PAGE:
How to perform a voltage drop test
Compliments of burn_your_money @ vwvortex.com
Below I am going to explain how to properly perform a voltage drop test on your car.
A voltage drop test is a way of measuring the health of wires and connections in an electrical circuit. It is especially useful when troubleshooting hard or no start problems. The test should be performed on a yearly basis, preferably before the cold winter months.
The reason why you can't use the ohm setting on your multimeter to determine the health of a connection or wire is because the connection or wire will not be under any load. The thinnest wire you can imagine would show virtually 0 resistance but it would not be able to carry the amperage required to turn your engine over.
The most important thing to remember when performing a voltage drop test is that you do not want the engine to start. Luckily this is as easy as unplugging the stop solenoid on the injection pump.
Digital Voltmeter or Multimeter
Your helper won't need to do anything more then crank the engine over using the key in the ignition. No prior experience is required
Here is a diagram that I stole and modified in Paint. You can see that I have numbered the key connections (1 to 6) that we will be focusing on. You can click on the image for a larger view.
Step 1 Disconnect the stop solenoid
Step 2 Set parking brake and put transmission in nuetral.
Step 3Turn your multimeter on and set it to DC 20 V (or whatever option is closest but greater then 12V on your multimeter)
Step 4Place one of the leads from the multimeter on the positive battery post (Location #3) (please excuse my poor excuse for a multimeter lead)
Step 5Place the other lead from the multimeter on the starter stud (Location #2)
Please note that it is important to make sure that you have a good connection between the location you are checking and the end of your multimeter lead
Step 6Instruct your helper to crank the engine over until you tell them to stop.
Step 7While the engine is cranking over take a reading from your multimeter
Here you can see that I have a reading of 0.89V. What this means is that between the two ends of my multimeter leads (Location #2 and Location #3) 0.89V are being wasted. They are being converted into waste heat energy. Anything over 0.5V is considered excessive but I prefer a maximum voltage drop of 0.1V. What we need to do now is to determine exactly where those volts are being wasted. In this portion of the circuit (between the multimeter leads) there are 3 things we need to check. First is the connection at location # 3, the battery post. Second would be the wire that runs from locaton # 3 to Location #2. The final connection to test will be at the starter post, Location #2.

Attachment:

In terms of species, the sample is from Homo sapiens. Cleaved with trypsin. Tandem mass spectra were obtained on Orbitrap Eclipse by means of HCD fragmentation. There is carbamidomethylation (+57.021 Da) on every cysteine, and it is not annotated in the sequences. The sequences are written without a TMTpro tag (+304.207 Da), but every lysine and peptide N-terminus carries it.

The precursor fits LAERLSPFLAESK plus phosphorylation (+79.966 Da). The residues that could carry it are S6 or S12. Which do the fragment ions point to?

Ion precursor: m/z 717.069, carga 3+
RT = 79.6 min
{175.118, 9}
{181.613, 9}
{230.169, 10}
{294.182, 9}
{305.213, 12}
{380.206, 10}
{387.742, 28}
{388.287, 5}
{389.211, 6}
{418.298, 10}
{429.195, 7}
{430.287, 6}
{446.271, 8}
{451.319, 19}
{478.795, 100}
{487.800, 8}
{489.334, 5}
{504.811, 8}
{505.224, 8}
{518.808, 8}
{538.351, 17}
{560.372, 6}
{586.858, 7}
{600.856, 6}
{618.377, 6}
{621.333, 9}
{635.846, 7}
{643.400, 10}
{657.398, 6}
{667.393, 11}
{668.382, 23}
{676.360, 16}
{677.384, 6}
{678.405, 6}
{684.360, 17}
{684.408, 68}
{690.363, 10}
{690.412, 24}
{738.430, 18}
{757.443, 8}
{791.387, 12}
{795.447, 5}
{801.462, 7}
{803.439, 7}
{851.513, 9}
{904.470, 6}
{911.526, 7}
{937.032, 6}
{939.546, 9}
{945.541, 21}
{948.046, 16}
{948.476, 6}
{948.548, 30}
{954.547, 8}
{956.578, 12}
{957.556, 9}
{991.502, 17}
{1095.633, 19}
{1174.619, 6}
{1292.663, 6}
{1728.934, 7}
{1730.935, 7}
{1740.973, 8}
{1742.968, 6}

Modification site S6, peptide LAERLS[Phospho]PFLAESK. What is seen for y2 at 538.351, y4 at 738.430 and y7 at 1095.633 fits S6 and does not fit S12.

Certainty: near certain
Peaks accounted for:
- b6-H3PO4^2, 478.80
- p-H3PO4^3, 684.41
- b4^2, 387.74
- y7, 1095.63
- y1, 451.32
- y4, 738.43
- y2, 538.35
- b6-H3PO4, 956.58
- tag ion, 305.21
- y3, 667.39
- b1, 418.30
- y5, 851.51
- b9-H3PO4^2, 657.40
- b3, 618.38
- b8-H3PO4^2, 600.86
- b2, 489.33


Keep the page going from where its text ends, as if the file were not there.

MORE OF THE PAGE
Step 8Tell your helper to stop cranking.
Step 9Tell your helper to stop cranking.
Step 10Throw something at your helper and tell them to stop cranking.
Now we are going to find out exactly where these volts are being wasted
Step 11Place one of the leads from the multimeter on the positive battery post (Location #3)
Step 12 Place the other lead from the multimeter on the clamp around the battery post (Again, please excuse the leads on my multimeter)
Step 13Instruct your helper to crank the engine over until you tell them to stop.
Step 14While the engine is cranking over take a reading from your multimeter
Ah ha! A loss of 0.3 volts. The connections around the battery terminals should have a voltage drop of 0.0 volts. Remove the connector from the batterypost and clean both the battery post and the connector. Tighten the connector back up and repeat steps 11 through 14 until you are satisfied with the voltage drop.
We now have taken care of 0.3 volts of the original 0.89 volts that we measured. Now check the wire between the battery and starter (Location #3 and Location #2). Remember to place your multimeter leads on the ends of the wire and not on the battery post or starter stud. Finally, measure the voltage drop at the Starter stud connection. One lead will be on the stud, the other on the connection around the stud. The total voltage drop from the 3 locations should add up to the 0.89 volts that we got in step #7
Perform the same tests on the ground side.
In order to test the alternator portion of the system (location #1 to Location #2) the engine needs to be running with the alternator charging. The charging of the battery will place the load on the wire. Cranking the starter over is not necessary (or recommended). It is best to do this test last because the battery will be discharged and the alternator will be working near capacity to recharge the battery.
I also like to test to make sure that the alternator mount is not causing a voltage drop. Again with the alternator charging put one multimeter lead on the casing of the alternator and the other lead on the engine block. You are looking for 0.0 volts. If you do have a voltage drop I found that the simplest solution is to run a ground strap from the alternator to the engine block.
When checking the ground for the starter remember to test from the starter housing (the flange that bolts to the transmission) to the end of the ground cable. MK1 folks will probably notice a good sized drop here.
If you do find that your battery cables need to be replaced MK3 battery cables make an excellent replacement. They are abundant in the junkyards and have terminals built into the tops of them for adding extra wires.
Remember to reconnect the stop solenoid when you are finished and to tell your helper to stop cranking. It's also a good idea to charge your batterywith the battery charger.
Enjoy quicker and easier starts, better fuel mileage, and less wear and tear on your battery, starter and alternator.
Remember to keep your hands clear of the rad fan as well as the alternator belt. I like to unplug the rad fan while working in the engine bay if I am leaving the battery connected.